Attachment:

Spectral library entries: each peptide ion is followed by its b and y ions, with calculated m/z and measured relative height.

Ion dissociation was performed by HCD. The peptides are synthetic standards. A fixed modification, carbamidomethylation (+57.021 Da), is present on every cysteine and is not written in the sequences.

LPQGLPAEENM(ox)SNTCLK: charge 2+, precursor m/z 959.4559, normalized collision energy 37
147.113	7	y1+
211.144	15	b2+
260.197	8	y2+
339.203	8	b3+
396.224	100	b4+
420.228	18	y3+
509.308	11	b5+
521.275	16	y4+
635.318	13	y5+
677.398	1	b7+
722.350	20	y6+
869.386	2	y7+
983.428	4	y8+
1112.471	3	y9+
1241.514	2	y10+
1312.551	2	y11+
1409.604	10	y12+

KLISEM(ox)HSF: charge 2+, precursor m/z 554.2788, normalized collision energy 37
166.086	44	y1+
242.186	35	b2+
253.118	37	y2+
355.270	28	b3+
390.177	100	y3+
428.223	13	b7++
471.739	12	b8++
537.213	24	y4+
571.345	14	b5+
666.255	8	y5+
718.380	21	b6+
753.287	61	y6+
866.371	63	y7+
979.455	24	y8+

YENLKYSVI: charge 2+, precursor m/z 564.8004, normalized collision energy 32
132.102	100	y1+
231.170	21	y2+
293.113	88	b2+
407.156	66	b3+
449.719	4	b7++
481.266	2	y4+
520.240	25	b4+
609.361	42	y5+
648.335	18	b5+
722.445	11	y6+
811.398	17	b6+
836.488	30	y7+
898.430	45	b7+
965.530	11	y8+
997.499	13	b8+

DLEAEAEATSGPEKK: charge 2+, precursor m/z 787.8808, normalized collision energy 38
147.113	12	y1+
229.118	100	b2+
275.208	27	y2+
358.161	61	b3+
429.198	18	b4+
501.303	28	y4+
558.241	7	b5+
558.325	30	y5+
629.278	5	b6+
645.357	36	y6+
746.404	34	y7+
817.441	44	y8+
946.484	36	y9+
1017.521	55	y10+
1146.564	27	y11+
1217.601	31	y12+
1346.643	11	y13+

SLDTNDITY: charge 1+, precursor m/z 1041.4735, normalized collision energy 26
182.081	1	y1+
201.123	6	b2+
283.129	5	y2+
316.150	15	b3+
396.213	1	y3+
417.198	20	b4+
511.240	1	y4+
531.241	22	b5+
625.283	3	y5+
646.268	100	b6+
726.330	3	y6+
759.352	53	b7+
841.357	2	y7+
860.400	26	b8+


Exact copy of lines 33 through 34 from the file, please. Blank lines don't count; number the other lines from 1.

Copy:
753.287	61	y6+
866.371	63	y7+